Light theme for code editors is not that bad

Saying ‘I prefer the light theme’ to your fellow developers is like saying ‘I prefer Chardonnay’ to your alcohol rehab group. It’s a sin to them at they will have that face that says ‘Hideous!’ each time they look at you. You are going to understand them, as you’re a minority here for sure. But, when did the light theme for editors become so unpopular, and why so many once they go dark, they never go back?

The origins of the theme wars

Almost all popular IDEs are coming up with the dark theme set as default. There’s a good reason for it, as apparently 70% of developers prefer dark colours over the light ones.

If we take a look at the veteran IDEs like Eclipse or NetBeans, you’ll notice that they were (and still do) coming up with the light theme set by default. So, when did the theme change occur?

One of the veterans that went to the dark side was still one of the most popular IDEs – Microsoft Visual Studio. The dark theme came out as the default with the 2012 version. Another popular veteran IDE – IntelliJ IDEA, has also switched from to dark.

The reasons for this were stereotypical – programmers were night owls. They were programming in the dark rooms brightened only by the screen itself. Plus, coding in the dark mode was considered as cool as going to McDonald’s in Eastern & Southeastern Europe.

So, the whole war between themes was just actually the war between old and new. Some of the facts that got people to the dark side are:

  • Light colour theme increases more strain to your eyes.
  • The dark theme helps you to stay focused on your screen.
  • Dark theme reduces your power consumption (and it’s even eco friendly!)

It’s not Dark against the Light – it’s Dark & Light!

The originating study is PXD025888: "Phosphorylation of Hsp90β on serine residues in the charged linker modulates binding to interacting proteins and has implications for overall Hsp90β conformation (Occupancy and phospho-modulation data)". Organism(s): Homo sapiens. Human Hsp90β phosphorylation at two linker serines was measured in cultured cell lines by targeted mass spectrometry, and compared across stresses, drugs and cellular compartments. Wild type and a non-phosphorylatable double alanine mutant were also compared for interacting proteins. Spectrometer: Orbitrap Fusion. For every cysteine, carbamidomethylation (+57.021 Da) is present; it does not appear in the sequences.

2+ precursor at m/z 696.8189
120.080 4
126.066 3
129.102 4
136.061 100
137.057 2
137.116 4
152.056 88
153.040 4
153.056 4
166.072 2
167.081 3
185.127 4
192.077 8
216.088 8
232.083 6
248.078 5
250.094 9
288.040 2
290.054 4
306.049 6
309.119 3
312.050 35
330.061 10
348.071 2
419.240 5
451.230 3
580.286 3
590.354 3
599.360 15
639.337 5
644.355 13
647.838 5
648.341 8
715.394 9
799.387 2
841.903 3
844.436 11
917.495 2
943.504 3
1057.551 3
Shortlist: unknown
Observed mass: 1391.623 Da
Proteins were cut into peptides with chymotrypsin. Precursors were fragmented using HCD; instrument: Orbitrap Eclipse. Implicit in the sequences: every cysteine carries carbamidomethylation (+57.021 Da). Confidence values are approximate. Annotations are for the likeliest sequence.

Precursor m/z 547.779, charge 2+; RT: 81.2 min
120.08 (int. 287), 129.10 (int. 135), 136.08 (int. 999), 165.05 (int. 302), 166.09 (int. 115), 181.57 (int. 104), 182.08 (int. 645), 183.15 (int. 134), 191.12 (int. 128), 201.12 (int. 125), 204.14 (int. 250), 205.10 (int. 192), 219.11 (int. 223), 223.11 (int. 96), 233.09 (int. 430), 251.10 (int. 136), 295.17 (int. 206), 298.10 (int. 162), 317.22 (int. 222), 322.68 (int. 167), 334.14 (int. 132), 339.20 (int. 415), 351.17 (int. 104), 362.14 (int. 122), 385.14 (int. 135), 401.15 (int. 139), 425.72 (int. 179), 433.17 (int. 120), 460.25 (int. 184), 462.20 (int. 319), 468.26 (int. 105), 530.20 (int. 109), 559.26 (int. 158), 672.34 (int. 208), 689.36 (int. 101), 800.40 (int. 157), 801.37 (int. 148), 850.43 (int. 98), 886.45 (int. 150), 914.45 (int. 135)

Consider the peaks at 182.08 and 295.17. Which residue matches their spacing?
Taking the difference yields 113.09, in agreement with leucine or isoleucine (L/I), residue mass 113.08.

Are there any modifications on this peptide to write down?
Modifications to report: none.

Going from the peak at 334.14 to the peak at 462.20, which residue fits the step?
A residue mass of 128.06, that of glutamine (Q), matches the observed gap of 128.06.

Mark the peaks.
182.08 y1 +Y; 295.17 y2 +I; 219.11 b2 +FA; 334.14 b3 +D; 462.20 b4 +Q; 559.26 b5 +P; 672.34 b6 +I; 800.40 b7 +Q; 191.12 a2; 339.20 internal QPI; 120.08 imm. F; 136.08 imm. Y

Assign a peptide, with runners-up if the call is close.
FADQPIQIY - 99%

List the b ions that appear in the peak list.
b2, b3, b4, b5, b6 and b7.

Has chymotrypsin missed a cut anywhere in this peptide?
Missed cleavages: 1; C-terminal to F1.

There’s a statement about dark themes. You’ve probably heard of it:

The dark theme reduces more strain on your eyes than the light one!

Random developer at some company

It’s correct, but it depends on the background of your screen. If you work in the darkroom or you have a dark painted wall behind your screen without any light source, then yes! By all means, in that case, the dark theme is better for your eyes.

Photo by Fotis Fotopoulos

But let’s face it – not many people have their walls painted dark at home or at work (they are not so easy to repaint, too). Most often we will have some pastel colour or totally white wall behind our screens. In that case, we should put our PC to use the light theme. If you didn’t notice, the key of less eye-straining is not whether your screen will be dark or bright all the time, but whether the contrast between your screen and your background will be low or high.

I’ve noticed this while working 6 hours a day on a dual monitor, having a bright background with white walls and windows all around. It seemed that moving my view from the dark-themed screen to something in the back of it (like a colleague or the whiteboard) caused much more strain than needed.

If you’re driving in the car, just remember how annoying the bright lights can be facing you from the opposite direction. This is the exact same effect that the light theme would have on your eyes in the dark rooms. That’s where the dark theme goes all the way, as the contrast in your room is going to be more neutral with it.